[en] As the demand for wearable intelligent textile systems continues to expand, it is now essential to achieve a high-level of electronic circuit integration into textiles. By applying a commercial yarn manufacturing technique and a computer numerical control (CNC) embroidery process, metal composite embroidery yarns (MCEYs) comprised of three strands of fine metal filaments and polyester filaments, and embroidered circuits have been successfully produced. Using MCEYs, circular and square spiral inductors were embroidered on a textile substrate. Their inductive characteristics, i.e. inductance, self-resonance frequency, and quality factor, were investigated under three different environments, i.e. in free space, on a human body, and with a metal fabric ground. Their inductive characteristics could be easily modified by adjusting the circuit design. The validity of the MCEY inductors was demonstrated with Wheeler's formula and design equations for the MCEY inductors were proposed. When in contact with the human body, the self-resonance frequency of the circuit decreased but the inductance was not affected. Although the inductance and maximum quality factor decreased with a metal ground, the inductor gave a stable performance irrespective of the environment. The results also suggest that MCEY embroidery is a simple and eco-friendly process for producing flexible, light-weight, wearable circuitries in various designs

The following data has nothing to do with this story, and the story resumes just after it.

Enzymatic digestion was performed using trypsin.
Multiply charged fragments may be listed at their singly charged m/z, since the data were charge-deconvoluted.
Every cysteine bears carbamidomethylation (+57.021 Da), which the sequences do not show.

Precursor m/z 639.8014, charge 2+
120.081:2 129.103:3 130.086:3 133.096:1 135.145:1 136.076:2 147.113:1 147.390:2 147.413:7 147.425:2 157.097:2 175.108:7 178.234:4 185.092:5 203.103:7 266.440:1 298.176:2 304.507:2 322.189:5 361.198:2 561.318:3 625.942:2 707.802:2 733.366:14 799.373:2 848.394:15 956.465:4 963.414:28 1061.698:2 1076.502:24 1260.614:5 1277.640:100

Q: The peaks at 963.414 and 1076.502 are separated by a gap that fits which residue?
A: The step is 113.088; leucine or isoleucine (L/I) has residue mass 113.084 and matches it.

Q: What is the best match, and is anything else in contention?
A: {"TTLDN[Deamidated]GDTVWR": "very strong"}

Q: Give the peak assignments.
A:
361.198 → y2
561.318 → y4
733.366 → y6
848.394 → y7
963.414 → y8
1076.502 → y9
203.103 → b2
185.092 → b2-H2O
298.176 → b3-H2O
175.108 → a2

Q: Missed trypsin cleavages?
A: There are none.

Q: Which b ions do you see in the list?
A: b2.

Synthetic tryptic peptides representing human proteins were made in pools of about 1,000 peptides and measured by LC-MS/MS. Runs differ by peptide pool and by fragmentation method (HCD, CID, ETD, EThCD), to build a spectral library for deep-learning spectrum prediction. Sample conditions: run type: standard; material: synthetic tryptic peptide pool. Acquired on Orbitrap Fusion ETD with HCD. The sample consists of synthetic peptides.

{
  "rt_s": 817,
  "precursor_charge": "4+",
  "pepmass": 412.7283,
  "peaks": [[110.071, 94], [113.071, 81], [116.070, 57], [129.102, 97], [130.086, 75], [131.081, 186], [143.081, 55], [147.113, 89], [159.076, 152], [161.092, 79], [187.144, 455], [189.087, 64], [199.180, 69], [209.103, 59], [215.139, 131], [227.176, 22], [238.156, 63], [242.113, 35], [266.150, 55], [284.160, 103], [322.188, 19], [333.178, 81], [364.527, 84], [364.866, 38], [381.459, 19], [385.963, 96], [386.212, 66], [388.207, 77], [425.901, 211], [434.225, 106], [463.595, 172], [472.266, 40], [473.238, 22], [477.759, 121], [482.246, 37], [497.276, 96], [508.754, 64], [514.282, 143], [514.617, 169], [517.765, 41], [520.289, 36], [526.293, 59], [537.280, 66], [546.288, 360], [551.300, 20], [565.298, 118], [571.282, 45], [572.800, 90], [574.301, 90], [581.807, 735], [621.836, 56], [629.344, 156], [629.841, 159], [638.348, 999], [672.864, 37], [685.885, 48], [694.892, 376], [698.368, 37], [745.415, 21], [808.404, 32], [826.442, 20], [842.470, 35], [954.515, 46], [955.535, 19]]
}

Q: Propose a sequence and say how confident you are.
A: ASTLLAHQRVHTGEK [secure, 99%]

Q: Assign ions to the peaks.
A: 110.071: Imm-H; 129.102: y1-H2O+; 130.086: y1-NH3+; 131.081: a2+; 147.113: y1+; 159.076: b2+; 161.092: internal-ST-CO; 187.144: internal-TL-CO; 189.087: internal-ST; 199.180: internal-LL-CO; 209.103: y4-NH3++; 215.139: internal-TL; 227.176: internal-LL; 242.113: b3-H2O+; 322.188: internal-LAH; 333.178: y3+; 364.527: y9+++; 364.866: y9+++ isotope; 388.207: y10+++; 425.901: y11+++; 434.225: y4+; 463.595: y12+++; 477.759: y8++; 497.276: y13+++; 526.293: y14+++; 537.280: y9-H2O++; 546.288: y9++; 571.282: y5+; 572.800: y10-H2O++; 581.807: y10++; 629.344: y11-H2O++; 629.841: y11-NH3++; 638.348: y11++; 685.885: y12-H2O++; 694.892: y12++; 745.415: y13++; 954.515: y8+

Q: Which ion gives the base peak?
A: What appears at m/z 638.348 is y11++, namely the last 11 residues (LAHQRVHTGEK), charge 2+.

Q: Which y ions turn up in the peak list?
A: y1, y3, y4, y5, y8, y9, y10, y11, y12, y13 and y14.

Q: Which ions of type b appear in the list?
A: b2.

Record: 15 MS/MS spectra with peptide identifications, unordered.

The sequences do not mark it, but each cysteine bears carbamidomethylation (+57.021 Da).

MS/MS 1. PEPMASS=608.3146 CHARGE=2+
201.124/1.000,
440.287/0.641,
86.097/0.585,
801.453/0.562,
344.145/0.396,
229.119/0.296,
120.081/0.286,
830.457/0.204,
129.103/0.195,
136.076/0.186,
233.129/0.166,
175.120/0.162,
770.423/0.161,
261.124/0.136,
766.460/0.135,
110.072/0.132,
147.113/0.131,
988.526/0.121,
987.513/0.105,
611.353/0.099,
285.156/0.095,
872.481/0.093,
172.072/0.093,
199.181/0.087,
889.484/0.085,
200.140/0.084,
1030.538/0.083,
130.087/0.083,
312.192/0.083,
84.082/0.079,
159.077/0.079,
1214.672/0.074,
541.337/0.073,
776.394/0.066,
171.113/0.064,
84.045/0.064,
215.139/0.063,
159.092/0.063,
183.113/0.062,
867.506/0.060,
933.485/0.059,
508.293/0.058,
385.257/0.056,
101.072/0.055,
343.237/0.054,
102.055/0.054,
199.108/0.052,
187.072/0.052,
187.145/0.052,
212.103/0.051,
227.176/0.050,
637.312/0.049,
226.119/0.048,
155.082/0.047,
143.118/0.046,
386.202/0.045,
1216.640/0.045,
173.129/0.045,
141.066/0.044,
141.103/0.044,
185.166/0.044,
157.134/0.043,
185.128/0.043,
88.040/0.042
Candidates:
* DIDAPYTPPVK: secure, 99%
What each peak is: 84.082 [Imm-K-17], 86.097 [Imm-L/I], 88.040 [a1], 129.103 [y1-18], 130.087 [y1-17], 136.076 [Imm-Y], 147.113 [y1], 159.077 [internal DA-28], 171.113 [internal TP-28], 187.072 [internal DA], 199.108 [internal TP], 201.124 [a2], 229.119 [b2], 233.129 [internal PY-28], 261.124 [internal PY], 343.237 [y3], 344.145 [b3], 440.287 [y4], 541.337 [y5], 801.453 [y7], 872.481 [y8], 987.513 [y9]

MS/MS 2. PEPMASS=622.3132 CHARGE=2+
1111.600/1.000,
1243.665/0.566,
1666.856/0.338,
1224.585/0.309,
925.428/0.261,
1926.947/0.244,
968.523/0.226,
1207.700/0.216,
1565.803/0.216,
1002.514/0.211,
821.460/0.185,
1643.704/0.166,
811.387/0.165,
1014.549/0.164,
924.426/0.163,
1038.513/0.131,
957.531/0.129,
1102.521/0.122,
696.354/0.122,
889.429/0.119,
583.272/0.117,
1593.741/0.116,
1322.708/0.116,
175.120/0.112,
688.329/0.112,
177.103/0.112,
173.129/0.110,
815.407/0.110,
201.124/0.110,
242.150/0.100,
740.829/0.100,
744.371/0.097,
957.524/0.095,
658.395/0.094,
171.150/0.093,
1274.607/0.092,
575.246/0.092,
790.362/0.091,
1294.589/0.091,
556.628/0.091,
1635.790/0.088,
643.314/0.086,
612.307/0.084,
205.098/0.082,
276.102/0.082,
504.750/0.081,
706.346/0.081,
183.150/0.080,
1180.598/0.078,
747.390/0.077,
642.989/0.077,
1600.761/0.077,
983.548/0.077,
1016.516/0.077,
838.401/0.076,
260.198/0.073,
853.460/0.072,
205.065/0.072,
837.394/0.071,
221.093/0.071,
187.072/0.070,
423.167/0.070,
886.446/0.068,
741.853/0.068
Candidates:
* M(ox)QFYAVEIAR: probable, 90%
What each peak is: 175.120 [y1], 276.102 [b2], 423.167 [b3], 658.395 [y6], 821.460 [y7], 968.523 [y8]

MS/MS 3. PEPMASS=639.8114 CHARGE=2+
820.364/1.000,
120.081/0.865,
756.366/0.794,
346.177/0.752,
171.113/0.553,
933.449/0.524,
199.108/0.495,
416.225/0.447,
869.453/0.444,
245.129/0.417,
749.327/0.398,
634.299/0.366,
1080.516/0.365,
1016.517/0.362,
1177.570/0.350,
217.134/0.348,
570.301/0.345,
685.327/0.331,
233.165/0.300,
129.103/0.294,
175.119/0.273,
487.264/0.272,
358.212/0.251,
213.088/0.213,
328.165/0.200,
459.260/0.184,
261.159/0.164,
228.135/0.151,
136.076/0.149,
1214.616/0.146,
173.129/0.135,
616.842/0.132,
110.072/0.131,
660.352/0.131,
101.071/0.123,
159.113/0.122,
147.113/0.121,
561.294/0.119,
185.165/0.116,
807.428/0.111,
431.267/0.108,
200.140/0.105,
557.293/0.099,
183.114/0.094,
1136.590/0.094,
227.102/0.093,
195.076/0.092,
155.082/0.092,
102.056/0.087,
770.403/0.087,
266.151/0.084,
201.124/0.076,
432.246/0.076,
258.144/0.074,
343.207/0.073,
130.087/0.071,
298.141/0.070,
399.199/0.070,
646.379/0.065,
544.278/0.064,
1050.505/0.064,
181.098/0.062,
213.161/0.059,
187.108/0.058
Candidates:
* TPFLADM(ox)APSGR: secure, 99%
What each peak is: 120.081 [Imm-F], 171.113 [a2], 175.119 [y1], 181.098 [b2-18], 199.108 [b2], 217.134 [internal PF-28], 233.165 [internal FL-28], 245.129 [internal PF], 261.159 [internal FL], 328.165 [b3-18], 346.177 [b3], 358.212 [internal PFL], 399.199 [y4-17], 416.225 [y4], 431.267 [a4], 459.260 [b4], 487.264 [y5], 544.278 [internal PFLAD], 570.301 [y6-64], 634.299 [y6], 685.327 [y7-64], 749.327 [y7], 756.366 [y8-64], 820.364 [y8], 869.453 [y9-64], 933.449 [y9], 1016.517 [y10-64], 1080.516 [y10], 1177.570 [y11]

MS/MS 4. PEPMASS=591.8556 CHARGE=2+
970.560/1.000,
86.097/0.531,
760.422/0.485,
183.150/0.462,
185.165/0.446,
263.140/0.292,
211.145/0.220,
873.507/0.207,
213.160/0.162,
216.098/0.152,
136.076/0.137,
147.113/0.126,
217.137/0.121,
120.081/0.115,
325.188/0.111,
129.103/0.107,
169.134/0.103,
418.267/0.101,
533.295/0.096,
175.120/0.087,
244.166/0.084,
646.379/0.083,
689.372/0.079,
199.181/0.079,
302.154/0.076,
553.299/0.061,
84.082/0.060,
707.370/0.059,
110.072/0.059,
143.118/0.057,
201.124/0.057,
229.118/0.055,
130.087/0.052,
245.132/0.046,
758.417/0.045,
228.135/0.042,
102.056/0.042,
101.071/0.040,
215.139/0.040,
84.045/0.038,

[en] Graphical abstract: New methodology for suspended graphene sheets of high-quality (oxide-free), high-yield (high concentration) using amide solvent exfoliation and thermal treatment at 800 °C. We confirmed that the van der Waals force between the graphene layers decreases as increasing thermal treatment temperatures as shown XRD data (b). Highlights: ► Propose of new methodology to prepare oxide-free graphene sheets suspension. ► The graphene suspension concentration is enhanced by thermal treatment. ► Decrease of van der Waals force between the graphene layers by high temperature and pressure. ► This method has the potential as technology for mass production. ► It could be applied in transparent and flexible electronic devices. - Abstract: High quality graphene sheets were produced from graphite by liquid phase exfoliation using N-methyl-2-pyrrolidone (NMP) and a subsequent thermal treatment to enhance the exfoliation. The exfoliation was enhanced by treatment with organic solvent and high thermal expansion producing high yields of the high-quality and defect-free graphene sheets. The graphene was successfully deposited on a flexible and transparent polymer film using the vacuum filtration method. SEM images of thin films of graphene treated at 800 °C showed uniform structure with no defects commonly found in films made of graphene produced by other techniques. Thin films of graphene prepared at higher temperatures showed superior transmittance and conductivity. The sheet-resistance of the graphene film treated at 800 °C was 2.8 × 103 kΩ/□ with 80% transmittance.